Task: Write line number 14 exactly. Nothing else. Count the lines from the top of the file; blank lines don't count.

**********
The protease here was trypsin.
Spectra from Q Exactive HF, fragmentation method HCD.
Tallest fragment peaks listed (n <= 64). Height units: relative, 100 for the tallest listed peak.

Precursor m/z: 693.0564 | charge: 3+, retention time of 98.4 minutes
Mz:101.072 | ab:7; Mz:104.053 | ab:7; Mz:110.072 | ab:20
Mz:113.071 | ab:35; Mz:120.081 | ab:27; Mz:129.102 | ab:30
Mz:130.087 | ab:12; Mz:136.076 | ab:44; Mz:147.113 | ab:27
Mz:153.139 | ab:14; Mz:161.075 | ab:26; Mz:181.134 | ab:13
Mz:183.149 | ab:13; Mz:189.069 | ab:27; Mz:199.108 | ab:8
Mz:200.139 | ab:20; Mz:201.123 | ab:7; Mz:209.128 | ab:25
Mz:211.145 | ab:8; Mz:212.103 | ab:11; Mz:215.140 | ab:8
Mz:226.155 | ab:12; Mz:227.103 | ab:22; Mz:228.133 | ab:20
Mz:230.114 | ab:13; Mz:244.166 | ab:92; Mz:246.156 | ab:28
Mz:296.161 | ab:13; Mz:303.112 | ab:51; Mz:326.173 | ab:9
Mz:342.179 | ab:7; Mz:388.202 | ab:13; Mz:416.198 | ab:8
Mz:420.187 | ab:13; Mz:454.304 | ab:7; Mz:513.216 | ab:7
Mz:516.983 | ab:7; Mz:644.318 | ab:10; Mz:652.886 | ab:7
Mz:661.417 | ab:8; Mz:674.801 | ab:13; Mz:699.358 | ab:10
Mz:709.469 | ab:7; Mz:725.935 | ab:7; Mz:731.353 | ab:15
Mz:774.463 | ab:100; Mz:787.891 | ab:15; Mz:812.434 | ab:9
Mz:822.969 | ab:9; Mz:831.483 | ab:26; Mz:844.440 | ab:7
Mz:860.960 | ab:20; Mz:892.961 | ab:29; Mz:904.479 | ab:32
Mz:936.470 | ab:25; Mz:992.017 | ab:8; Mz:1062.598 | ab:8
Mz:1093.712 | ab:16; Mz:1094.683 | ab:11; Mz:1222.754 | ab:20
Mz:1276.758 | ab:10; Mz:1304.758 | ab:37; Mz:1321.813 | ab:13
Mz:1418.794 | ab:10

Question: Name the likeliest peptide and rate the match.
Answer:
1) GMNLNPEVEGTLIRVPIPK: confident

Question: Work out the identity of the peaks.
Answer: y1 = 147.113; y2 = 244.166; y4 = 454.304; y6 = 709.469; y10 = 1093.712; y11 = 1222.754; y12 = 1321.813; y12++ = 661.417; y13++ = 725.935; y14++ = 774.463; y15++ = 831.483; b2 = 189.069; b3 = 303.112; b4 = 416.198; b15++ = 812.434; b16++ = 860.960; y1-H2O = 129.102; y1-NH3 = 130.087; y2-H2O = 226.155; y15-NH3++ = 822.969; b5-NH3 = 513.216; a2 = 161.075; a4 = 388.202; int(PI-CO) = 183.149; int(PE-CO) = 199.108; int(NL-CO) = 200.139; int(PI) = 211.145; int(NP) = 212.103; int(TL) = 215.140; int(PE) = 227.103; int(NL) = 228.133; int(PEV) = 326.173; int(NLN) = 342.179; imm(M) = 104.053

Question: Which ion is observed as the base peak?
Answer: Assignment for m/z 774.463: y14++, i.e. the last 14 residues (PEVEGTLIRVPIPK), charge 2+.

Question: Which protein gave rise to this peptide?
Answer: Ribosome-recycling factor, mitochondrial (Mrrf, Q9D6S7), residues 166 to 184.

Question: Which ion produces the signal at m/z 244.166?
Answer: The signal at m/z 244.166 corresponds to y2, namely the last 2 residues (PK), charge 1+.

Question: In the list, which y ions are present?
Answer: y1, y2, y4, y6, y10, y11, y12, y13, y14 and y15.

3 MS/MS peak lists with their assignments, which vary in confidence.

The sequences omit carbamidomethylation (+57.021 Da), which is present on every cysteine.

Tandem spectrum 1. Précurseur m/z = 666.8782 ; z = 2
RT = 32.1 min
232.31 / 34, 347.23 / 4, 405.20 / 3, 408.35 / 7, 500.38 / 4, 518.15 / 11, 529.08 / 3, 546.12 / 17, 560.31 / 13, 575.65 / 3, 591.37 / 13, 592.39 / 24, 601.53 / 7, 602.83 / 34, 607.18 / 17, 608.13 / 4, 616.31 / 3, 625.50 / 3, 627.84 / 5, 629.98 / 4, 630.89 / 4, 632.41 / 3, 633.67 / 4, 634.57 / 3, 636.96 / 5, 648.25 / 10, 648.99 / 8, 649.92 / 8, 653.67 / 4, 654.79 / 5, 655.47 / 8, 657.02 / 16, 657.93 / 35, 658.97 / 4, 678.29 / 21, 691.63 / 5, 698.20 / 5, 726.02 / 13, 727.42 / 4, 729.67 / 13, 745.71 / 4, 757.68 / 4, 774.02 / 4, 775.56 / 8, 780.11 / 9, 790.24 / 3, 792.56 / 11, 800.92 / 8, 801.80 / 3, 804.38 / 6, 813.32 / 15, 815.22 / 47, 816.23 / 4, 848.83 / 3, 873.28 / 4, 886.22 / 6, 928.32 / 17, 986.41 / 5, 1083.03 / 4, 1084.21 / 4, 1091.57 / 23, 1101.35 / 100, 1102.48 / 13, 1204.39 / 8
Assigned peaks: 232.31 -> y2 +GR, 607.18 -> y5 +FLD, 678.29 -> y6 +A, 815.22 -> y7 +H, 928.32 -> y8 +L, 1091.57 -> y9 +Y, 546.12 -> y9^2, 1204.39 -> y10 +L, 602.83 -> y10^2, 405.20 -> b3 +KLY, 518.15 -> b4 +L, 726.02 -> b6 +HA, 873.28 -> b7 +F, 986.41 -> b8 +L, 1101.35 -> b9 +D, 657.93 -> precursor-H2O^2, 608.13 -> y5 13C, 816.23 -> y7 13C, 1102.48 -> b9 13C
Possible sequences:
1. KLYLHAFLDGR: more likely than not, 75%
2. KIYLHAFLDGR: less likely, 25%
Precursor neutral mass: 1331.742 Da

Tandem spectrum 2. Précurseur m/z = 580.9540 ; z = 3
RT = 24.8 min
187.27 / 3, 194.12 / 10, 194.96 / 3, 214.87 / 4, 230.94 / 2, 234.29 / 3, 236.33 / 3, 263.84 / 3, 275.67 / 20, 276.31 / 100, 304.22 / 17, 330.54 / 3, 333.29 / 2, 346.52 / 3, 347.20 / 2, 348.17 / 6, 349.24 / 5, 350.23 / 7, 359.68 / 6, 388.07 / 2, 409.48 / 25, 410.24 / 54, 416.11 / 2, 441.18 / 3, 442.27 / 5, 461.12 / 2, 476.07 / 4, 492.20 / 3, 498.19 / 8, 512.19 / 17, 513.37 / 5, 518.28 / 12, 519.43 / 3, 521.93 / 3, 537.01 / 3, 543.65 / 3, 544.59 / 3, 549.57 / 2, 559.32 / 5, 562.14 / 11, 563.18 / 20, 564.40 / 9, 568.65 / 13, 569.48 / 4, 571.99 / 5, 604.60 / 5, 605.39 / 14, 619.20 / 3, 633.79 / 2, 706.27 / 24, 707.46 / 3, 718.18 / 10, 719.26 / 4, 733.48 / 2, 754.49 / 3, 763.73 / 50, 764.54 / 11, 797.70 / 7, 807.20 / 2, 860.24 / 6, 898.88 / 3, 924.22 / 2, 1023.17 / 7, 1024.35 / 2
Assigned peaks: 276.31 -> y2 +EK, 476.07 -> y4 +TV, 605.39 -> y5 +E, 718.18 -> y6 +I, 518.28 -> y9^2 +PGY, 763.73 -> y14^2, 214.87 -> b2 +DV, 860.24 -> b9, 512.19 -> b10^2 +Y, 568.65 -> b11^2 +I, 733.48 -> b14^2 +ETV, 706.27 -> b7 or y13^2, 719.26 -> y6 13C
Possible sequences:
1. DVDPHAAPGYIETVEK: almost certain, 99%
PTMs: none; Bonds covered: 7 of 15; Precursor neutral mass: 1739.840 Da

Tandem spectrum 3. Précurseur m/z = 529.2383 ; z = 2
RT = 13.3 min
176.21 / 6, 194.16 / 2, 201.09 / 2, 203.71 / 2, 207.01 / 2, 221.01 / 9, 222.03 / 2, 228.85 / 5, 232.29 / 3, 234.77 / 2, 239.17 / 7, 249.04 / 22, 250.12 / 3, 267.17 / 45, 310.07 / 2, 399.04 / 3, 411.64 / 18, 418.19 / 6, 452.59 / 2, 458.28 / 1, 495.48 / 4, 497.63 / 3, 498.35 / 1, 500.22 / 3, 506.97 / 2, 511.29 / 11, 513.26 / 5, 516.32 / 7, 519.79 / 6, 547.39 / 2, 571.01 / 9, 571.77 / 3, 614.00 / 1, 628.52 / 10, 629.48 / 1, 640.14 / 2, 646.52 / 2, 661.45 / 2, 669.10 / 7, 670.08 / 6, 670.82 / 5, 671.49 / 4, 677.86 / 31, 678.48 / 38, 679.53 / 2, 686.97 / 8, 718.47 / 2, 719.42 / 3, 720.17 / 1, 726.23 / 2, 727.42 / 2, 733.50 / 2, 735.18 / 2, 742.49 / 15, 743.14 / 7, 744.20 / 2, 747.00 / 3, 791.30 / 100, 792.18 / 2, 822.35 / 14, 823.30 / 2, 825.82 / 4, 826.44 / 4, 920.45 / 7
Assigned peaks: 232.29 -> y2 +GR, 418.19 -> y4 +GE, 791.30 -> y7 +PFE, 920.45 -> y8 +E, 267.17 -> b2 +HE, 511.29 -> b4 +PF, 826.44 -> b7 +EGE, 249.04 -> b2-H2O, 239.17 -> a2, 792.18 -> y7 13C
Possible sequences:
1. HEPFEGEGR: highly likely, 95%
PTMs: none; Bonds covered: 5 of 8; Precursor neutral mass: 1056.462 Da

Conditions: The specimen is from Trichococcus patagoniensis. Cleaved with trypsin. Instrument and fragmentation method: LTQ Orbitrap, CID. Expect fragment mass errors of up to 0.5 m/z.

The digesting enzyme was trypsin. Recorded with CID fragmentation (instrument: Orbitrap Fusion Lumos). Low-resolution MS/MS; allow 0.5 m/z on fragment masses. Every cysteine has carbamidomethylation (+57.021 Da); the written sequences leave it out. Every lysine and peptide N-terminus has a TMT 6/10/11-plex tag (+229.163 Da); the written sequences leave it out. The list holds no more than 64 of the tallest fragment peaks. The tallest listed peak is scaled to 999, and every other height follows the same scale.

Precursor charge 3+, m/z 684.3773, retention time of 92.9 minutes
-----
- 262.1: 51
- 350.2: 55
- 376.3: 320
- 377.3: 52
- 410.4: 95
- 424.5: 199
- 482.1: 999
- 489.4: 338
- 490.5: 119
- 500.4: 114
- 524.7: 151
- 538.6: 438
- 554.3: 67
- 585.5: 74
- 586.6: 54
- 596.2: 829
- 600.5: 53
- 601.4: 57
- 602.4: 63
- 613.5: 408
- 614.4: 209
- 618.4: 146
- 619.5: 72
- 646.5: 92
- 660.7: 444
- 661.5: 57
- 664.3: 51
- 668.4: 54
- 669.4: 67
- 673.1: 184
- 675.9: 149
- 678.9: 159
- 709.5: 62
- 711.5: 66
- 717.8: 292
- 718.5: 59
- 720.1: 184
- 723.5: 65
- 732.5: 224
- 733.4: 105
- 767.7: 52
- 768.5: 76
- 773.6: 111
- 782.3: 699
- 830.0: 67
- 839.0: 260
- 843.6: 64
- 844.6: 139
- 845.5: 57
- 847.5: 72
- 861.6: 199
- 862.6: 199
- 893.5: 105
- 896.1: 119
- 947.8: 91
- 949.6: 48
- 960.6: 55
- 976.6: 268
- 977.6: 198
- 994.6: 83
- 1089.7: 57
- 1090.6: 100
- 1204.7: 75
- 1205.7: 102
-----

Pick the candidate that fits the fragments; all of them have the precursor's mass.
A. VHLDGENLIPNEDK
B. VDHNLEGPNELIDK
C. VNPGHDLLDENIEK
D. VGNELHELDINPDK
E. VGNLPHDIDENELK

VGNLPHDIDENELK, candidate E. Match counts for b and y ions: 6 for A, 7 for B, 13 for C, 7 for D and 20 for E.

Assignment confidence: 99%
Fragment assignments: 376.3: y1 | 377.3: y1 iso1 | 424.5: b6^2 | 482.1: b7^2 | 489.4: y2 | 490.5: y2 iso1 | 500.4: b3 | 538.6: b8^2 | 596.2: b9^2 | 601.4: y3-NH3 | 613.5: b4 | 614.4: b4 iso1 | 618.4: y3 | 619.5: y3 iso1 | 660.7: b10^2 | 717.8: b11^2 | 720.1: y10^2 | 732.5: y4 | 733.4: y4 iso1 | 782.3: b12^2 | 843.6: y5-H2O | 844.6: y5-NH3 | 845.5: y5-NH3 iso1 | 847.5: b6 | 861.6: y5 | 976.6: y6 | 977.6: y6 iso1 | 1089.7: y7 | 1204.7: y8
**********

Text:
Mz:296.161 | ab:13; Mz:303.112 | ab:51; Mz:326.173 | ab:9